Tuesday, August 9, 2011

Why Can't We All Just Get Along?

I know it is a cliché question that really seems laughable, but I really don’t understand the level of divisiveness that seems to have permeated our society, our politics, and our churches.   I understand that people feel strongly about what they believe and they don’t want to compromise their beliefs.  The problem I see is that people think that if they try to understand another’s ideas or beliefs that they will somehow lose something of themselves.  The reality that I have experienced is that when I more fully understand another’s beliefs or ideas I gain something for myself.  I either come away with a better understanding of why I believe what I do or I come away with something that alters or enhances my beliefs.  I do not come away feeling like I have lost anything.  I have also found that when I enter into conversations with others with whom I differ, but who are willing to be open, I gain relationship.  When we close ourselves off to interactions with others, we only gain loneliness.  When we insist that others must be like us or be against us, we walk a path to division and shallow connection. 

I am so weary of people who interrogate others and question their integrity simply because they hold different ideas.  If a person is so sure of what they believe, why should they fear what others have to say?  I am also saddened by those that when they encounter another’s idea, their first response is to look for how the other is wrong or different rather than looking for places of commonality.  Jesus gave his followers the COMMANDMENT to Love one another just as he has loved us (John 15:12).  He also instructed us to love our enemies (Matthew 5:44).  If we are looking for ways to ostracize others and if we are referring to the world in terms of “Us” and “Them”, then we are not seeking to build community and love.  If we remove the “Us” and “Them” thinking, then we are only left with “Us”.  If I approach another with the attitude of, “I am not sure what to do with my thoughts and feelings, but I am committed to figure out how to live well with you and love you” that seems very different than, “You are not like me, therefore you must be bad and wrong.  I can’t associate with you and must do what I can to discredit you.”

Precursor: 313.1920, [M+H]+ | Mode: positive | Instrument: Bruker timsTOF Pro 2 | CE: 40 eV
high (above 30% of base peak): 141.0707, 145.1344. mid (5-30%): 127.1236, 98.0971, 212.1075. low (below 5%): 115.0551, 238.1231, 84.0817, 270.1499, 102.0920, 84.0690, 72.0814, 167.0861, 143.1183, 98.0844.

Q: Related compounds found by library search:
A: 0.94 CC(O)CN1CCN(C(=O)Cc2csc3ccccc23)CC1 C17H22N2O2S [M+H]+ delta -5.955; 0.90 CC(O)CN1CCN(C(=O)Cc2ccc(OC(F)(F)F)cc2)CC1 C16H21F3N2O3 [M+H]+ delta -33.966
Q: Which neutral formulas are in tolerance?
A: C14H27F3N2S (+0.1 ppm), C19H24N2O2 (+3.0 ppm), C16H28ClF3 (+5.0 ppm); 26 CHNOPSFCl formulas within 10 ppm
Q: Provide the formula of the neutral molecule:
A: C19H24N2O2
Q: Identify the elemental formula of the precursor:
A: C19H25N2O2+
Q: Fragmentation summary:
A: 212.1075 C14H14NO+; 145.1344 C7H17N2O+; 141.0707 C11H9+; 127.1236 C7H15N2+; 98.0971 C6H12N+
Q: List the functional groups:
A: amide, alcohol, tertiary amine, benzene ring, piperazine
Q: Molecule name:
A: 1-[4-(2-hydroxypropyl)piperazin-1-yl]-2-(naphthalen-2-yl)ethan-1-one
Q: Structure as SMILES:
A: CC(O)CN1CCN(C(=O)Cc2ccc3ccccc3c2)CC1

Too often the public interactions of our leaders seem more motivated by the preservation of power, than finding a common good.  There is more talking than listening going on.  In order to build community, we need to learn to listen.  We have to realize that true power is accomplishing something great together, not in defeating the one another.  As long as people are afraid of losing their power or are afraid of losing…period, then they will act as if all interactions are competitions.  I know some of my worst moments have been motivated by anxiety.  However, the Bible is clear that God has not given us a spirit of fear, but of love (2 Timothy 1:7).  In fact we also read that perfect love casts out fear (I John 4:17-19).  Jesus’ most harsh words were for those that used their power to take advantage of others and those who thought themselves better than others.  Likewise, Jesus’ most compassionate words were for those who were vulnerable and repentant.  I continue to pray that the love of God would overcome the hatred and fear that divides us.  May the people of God demonstrate God’s love to one another and to the world.